Like a mythical sea monster, the true nature of a Wall Street-London centered global corporatocracy is often talked about but rarely seen. However, on rare occasions, a tentacle breaks the surface and affords the public an opportunity to examine and assess its true, gargantuan dimensions.
Just such a moment occurred when leaked diplomatic letters from the Colombian Embassy in Washington D.C. revealed just how far the United States government is willing to go on behalf of the corporate-financier interests that clearly shape the entirety of its foreign policy.
The Intercept would report in its article, “Leaks Show Senate Aide Threatened Colombia Over Cheap Cancer Drug,” that:
Leaked diplomatic letters sent from Colombia’s Embassy in Washington describe how a staffer with the Senate Finance Committee, which is led by Sen. Orrin Hatch, R-Utah, warned of repercussions if Colombia moves forward on approving the cheaper, generic form of a cancer drug.
The drug is called imatinib [Gleevec]. Its manufacturer, Novartis, markets the drug in Colombia as Glivec. The World Health Organization’s List of Essential Medicines last year suggested it as treatment not only for chronic myeloid leukemia, but also gastrointestinal tumors. Currently, the cost of an annual supply is over $15,000, or about two times the average Colombian’s income.
The repercussions included threats to derail the $450 million “Peace Colombia” initiative aimed at ending decades of fighting in the South American nation that has claimed nearly a quarter of a million lives.
Leveraging peace and stability in Colombia to force Bogotá to capitulate to pharmaceutical giants like Novartis seems extreme, but upon closer examination of other episodes in recent history – including the US invasion and occupation of Iraq, the subversion of Libya and Syria, and admitted US ambitions to encircle and contain China, such coercion is a common feature of the Wall Street-London centric “international order” Washington eagerly promotes.
What is perhaps most appalling about this most recent episode is that Novartis’ “patent” is for a drug developed using public funding over several decades through the United States National Institutes of Health (NIH).
Indeed, in 1990, NIH-funded researcher Dr. Brian Druker began developing model systems integral to bringing “Glivec” to market. He would eventually partner directly with Ciba-Geigy (now Novartis) before clinical trials began.
The NIH’s own report, “Fighting Cancer: Ushering in a New Era of Molecular Medicine (.pdf),” would proudly admit:
The NIH’s National Cancer Institute (NCI), along with many other public and private organizations, played a vital role in developing Gleevec®.
The nature of pharmaceutical giants building fortunes upon publicly funded research, with Gleevec serving as a primary example, was in even the subject of an entire paper published by the National Science Foundation (NSF) under the title, “Public R&D Investments and Private-sector Patenting: Evidence from NIH Funding Rules (.pdf).”
If corporate-financier interests would jeopardize the peace and stability of an entire nation to maintain a monopoly over a single pharmaceutical – developed not even by them, but by publicly funded research – what would these same sort of corporate-financier interests do if the stakes were infinitely higher – say as high as pushing through a region-wide trade deal that would give such interests monopolies not over a single chemical compound, but over entire industries?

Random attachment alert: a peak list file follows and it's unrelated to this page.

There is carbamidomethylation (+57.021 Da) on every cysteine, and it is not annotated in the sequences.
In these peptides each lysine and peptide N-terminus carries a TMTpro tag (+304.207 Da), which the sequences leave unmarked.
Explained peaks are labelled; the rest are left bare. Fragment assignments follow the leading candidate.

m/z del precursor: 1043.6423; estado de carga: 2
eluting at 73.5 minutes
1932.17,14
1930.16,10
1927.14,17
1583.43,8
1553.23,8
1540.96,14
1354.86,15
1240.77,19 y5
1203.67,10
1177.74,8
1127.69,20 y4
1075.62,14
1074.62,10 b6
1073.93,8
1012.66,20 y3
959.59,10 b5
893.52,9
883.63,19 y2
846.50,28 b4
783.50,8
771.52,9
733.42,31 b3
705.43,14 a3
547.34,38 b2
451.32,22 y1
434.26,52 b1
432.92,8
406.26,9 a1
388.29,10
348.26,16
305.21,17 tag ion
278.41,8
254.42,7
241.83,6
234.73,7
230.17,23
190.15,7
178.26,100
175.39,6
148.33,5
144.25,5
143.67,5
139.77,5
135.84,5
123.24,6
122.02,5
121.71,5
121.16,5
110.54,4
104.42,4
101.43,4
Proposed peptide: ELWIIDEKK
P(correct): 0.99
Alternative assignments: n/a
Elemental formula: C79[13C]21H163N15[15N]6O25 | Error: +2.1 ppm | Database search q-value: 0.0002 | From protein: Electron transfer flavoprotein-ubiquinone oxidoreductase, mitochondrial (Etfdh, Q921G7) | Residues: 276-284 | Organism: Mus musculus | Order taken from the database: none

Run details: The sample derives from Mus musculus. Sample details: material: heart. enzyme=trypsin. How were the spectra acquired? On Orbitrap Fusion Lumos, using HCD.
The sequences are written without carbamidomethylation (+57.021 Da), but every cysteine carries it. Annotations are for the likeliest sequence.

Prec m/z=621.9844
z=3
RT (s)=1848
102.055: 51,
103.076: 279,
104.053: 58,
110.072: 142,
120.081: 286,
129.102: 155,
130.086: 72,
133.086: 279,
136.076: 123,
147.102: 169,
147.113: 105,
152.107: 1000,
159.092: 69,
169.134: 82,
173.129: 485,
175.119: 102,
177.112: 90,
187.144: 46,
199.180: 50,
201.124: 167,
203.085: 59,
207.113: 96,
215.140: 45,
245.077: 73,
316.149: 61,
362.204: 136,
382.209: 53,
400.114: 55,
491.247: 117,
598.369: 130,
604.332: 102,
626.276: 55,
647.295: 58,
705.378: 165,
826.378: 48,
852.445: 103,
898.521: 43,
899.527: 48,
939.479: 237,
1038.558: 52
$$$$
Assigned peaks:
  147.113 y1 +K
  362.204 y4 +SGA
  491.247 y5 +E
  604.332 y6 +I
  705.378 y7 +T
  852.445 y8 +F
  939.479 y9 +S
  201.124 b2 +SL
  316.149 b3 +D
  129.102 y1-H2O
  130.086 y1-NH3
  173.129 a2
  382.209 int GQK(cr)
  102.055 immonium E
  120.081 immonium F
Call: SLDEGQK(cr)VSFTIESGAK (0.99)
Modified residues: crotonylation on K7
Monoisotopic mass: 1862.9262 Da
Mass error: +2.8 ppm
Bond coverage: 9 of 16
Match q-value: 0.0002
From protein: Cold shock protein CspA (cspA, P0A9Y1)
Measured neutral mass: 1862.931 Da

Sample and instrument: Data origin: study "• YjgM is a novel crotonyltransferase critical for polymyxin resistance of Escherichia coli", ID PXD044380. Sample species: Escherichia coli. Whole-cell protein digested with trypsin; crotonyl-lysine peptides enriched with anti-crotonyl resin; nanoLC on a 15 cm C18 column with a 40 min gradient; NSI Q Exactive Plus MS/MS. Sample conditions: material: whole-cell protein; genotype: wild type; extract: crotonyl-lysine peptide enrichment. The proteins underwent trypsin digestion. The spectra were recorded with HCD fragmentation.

It is clear that elected representatives in Washington, London, and across the rest of the European Union do not represent the interests of those who elected them. Instead, they are clearly subject to and instruments of corporate-financier special interests – not just from across the pharmaceutical industry, but from a variety of industries ranging from finance and banking to big-oil, big-ag, and big-defense.
Understanding this simple truth – demonstrated unequivocally amid Washington’s latest row with its “ally” Colombia – is the first step in formulating a means to rebalance this inequity.
Dealing With Unwarranted Influence
The leaks revealing Washington’s handling of Colombia, however, provide a valuable potential means of confronting and confounding this immense, unwarranted influence in the immediate future.
The leaks take pressure off the Colombian government itself and put the narrative into the hands of third parties who can more credibly pass on the information to the public. Other nations facing behind-the-scenes coercion might likewise use the “leaked communique” method to take pressure off of themselves, and shift it onto the immense corporate-financier interests bearing down on them.
For the pharmaceutical industry specifically – which has attempted to guard its monopolies under the pretext of providing humanity with invaluable, irreplaceable products and services essential for humanity’s well-being – since pharmaceuticals and other medical therapies are indeed essential matters of life and death, they should be nationalized and the “intellectual property” held by these corporations – paid for by public funding – should be rendered as opensource. This arrangement would be not entirely unlike how the US National Aeronautics and Space Administration (NASA) approaches space exploration.
For corporate-financier special interests in general, it is essential for both individual nations and local communities around the world to create alternatives to these monopolies and begin the process of systematically and permanently boycotting and replacing them. Not only will this redistribute wealth pragmatically rather than politically, it will create a more equitable balance of power geopolitically.